Lamps are a dime a dozen at yard sales and thrift stores. But so many of them are so… plain. So how to dress up an inexpensive lamp? Well, you could do like our guests today and add some twine, a new lamp shade, and some fun crystals to make a chandelier lamp (keep reading for the tutorial):
or you could also paint a lampshade,
paint the lamp,
use a vase to make a lamp,
or rescue an old music stand to make a tripod lamp.
So many possibilities! See 10 more great DIY lamp ideas here, and then read on to see what Jodie and Paige did to make an old floor lamp shine (ha, pun intended…) as a fancy new chandelier lamp.
Upcycled Chandelier Lamp Tutorial
by Jodie and Paige of Sypsie Designs
Hi there! We're Jodie and Paige, sisters and design fanatics from the suburbs of Detroit, Michigan. We started Sypsie Designs while renting a 1,000 sq. ft. ranch together and have had an amazing time updating our home and running a small furniture studio, all within the guidelines of every DIYer's favorite thing, our rental lease. But, we love the challenge and focus Sypsie on sharing rental tips and our passion for decorating. We've also shared project ideas like our easy custom window valance and chalkboard menu chargers, and furniture makeovers like our gray and walnut dresser transformation to name a few. When we're not at work or school, you will most likely find us holding some kind of power tool, a paint brush and a glass of wine. Sometimes even at the same time. We've had the time of our lives blogging on Sypsie and are so excited to share a project today on Remodelaholic! After watching way too much HGTV (is that even possible?) we've fallen in love with a popular style of lighting, a normal hanging shade filled with chandelier crystals that sparkles and makes such a statement. They've been used mainly in dining room settings and are far too expensive for our rental budget, but we had a different idea…
We picked up this old beat up red floor lamp at a garage sale this summer for $6 and it has been sitting in our office untouched ever since. While the industrial look is always in, the red paint was in sad shape, and it was a bit cheap looking no matter what room we put it in. One day, a light bulb went off, pun intended, and we decided to finally transform this old light into a statement piece using just a few items. The unwanted top of the lamp came off in two simple steps. We just unscrewed the old bulb and the black plastic piece acting as a nut to keep the dome on.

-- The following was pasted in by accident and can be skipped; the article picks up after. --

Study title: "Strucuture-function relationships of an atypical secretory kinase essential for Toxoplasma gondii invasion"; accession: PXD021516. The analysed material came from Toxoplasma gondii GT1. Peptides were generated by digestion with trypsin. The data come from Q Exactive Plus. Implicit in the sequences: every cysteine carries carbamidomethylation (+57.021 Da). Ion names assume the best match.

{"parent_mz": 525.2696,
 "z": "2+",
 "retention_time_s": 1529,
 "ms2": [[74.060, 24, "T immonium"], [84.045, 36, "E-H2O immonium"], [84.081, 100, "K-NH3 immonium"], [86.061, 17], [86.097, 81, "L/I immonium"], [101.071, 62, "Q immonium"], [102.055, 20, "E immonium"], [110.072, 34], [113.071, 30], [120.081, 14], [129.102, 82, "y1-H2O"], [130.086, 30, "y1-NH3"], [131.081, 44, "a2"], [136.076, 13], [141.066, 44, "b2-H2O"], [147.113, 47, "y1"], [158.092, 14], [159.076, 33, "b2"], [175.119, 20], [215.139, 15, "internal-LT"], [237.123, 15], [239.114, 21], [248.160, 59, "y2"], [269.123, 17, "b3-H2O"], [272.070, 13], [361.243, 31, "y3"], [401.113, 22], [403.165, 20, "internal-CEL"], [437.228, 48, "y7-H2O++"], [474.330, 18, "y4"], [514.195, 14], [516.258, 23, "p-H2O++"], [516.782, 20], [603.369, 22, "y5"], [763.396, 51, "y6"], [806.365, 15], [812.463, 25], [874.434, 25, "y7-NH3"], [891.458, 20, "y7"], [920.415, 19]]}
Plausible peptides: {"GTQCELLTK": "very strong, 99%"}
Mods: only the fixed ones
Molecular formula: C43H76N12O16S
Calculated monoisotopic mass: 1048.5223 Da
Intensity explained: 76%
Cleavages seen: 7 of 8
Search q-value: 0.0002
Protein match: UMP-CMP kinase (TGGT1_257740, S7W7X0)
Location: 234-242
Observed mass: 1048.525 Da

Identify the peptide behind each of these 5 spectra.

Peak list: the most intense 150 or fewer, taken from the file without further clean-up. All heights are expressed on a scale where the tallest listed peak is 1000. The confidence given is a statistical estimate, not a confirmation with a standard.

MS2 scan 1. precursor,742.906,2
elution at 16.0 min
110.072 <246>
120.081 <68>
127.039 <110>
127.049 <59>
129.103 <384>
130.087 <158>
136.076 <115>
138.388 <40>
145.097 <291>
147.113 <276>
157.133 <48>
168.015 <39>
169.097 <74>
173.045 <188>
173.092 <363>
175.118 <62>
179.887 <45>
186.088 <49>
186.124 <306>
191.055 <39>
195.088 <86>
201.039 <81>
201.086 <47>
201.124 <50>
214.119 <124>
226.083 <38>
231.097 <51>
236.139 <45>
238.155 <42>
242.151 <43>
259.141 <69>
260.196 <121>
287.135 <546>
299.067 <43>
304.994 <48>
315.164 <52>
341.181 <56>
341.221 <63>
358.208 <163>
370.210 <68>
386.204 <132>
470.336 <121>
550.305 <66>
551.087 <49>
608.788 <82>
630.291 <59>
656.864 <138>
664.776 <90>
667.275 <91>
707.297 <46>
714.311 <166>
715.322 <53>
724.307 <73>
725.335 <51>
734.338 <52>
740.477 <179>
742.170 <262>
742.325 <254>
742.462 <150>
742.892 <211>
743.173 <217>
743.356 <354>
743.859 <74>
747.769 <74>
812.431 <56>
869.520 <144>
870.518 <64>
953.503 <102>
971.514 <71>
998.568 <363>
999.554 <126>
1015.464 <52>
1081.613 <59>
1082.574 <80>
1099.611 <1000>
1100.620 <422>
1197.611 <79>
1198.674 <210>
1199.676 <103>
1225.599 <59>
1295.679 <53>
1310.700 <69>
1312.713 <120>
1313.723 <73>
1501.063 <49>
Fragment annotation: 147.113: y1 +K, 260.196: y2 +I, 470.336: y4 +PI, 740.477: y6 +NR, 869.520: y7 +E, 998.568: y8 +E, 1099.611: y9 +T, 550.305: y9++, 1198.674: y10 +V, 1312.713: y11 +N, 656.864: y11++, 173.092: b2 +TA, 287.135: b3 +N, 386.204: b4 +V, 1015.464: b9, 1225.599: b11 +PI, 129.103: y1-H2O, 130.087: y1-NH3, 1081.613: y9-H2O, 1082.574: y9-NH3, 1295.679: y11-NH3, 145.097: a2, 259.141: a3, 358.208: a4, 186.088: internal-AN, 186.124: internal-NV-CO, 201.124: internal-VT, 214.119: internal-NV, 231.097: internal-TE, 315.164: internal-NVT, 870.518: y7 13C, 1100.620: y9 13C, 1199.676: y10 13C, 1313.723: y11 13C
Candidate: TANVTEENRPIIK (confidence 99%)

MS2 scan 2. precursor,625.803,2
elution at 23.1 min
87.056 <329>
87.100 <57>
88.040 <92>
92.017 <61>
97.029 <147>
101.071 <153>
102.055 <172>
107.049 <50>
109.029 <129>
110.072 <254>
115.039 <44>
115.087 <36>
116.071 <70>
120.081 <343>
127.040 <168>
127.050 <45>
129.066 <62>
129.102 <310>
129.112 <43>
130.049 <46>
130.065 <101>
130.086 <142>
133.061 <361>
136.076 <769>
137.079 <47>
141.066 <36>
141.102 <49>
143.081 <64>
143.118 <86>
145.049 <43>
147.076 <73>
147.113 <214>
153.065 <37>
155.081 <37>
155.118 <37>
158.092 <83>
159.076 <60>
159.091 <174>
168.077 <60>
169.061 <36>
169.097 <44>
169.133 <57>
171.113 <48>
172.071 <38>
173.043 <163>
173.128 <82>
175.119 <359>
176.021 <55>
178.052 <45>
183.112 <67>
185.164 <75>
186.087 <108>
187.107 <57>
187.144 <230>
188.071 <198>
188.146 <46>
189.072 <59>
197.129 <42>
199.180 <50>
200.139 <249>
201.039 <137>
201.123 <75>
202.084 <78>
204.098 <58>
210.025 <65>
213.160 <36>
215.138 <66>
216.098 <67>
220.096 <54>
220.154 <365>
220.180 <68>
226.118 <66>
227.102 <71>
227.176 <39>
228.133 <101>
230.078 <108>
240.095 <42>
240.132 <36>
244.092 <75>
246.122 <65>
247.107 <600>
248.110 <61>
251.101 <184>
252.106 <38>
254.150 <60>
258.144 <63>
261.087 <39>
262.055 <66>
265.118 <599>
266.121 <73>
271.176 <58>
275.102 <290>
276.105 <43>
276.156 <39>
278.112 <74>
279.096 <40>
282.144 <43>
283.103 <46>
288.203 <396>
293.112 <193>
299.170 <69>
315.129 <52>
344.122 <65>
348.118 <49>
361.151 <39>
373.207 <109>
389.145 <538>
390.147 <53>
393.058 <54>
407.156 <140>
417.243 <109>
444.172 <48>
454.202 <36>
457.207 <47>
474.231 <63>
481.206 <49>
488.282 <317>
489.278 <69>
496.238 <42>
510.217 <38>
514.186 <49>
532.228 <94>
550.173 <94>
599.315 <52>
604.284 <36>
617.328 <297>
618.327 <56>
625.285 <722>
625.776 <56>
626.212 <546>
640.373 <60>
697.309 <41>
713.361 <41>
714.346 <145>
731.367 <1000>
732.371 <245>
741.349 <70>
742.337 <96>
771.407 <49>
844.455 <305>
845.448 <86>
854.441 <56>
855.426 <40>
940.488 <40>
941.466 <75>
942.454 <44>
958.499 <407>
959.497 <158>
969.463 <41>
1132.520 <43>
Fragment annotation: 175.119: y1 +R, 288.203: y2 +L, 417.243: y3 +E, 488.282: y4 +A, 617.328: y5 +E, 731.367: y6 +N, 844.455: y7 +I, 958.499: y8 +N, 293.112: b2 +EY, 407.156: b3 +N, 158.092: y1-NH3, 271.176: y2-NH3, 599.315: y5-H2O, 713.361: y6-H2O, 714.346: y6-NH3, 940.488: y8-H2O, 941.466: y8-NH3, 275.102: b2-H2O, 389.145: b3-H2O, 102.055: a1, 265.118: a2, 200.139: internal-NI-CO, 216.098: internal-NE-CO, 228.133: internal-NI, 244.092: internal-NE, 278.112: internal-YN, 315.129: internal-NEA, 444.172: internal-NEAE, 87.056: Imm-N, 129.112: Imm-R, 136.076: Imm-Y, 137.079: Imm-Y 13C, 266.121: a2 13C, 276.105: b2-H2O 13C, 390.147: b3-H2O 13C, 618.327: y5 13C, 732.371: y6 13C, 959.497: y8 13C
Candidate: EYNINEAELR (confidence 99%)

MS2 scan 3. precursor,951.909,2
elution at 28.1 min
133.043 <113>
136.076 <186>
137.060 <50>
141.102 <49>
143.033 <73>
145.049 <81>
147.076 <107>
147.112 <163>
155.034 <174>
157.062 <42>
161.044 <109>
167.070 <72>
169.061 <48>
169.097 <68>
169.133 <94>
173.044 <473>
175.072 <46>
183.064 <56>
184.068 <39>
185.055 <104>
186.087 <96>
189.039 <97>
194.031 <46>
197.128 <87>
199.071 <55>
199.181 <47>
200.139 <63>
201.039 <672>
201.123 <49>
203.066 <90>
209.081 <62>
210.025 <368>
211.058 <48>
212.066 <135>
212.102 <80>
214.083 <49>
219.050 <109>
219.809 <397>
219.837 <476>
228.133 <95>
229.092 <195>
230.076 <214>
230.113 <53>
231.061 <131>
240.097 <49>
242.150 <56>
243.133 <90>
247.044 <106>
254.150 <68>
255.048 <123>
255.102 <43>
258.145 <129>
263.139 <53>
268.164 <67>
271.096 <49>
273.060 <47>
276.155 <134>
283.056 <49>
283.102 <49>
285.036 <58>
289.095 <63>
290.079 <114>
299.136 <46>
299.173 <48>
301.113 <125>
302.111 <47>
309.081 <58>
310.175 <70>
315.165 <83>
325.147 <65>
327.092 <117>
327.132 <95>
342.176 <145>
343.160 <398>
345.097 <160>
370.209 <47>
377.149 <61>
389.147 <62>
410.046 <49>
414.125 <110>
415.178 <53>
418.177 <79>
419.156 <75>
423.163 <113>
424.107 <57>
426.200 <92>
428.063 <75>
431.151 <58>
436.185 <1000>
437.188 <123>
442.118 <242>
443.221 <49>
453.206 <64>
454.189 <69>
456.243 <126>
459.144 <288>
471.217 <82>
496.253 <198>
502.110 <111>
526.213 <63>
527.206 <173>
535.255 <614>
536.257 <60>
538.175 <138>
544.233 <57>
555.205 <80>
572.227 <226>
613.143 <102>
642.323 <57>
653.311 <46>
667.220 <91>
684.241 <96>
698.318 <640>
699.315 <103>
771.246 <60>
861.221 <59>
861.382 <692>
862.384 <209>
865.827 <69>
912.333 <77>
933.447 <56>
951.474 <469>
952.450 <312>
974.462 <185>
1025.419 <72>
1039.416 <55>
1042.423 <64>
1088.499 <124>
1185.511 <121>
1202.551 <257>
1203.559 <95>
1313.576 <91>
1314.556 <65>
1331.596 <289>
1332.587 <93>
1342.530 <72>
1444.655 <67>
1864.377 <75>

Next, we wrapped the base of the lamp in a thin 1/4″ thick rope, also picked up at a garage sale for a steal at $0.50. Using hot glue as our adhesive, we started at the bottom of the lamp…
and wrapped until we finally reached the top! We secured the rope by covering the end in our hot glue, both on the bottom and top to prevent fraying.
We stopped before the vented portion of the lamp, and finished hiding the red color by painting two coats of a leftover test pot of Behr's Ocean Pearl with a small craft brush.
While we waited for that to dry, we moved on to the chandelier shade. After trying a few different shades, we ended up loving the size and shape of an 18″ Ikea Jara shade in a light gray color, picked up for $19.99.
For the chandelier crystals, we found two boxes of Christmas ornaments at Marshalls for $7.99 a piece. We decided on two shapes, a round smaller ball and a medium sized tear drop to create some contrast.
Now for the tricky part, attaching the gems to the shade. After wondering the house looking for any type of inspiration, we spotted a stack of tomato cages in the garage that would work perfectly. We simply bent the ends and top off, so in the end we had two attached wire circles, about 8″ and 10″ wide. We debated painting the cage white, but decided the original gray color blended well with the gray shade (plus the -40 degree polar weather we've been having and spray paint don't get along!)
We attached the 8″ side of the tomato cage to the top of the shade using a thick button thread,
and then attached the shade to the lamp reusing the original plastic nut to keep everything sturdy.
Last but not least, we attached the crystal ornaments by hanging one layer from the bottom tomato cage hoop, and another longer layer from the top hoop, again using a thick button thread. (the thread hangs far enough away from the bulb to keep things fire-safe, but definitely make sure there's adequate space between the thread and bulb, or use a different thread like wire if anyone's trying this themselves!)
And with that we were done!
The lamp now lives in our living room and puts off a fun pattern on the walls when the sun hits the crystals during the day.
The total cost of our project breaks down to $6 for the lamp, $0.50 for the rope, $19.99 for the shade, $7.99 X 2 for the crystal ornaments, and $0 for the hot glue, tomato cage and paint since we already had them on hand, for a total of about $42.50. That total falls well under the cost of a nice floor lamp, and definitely under the cost of a fancy HGTV show lighting feature : )
Thanks so much to Remodelaholic for letting us share our latest project, we hope you liked it! Prost!
Thanks, Jodie and Paige! I think every lamp needs a little bling now…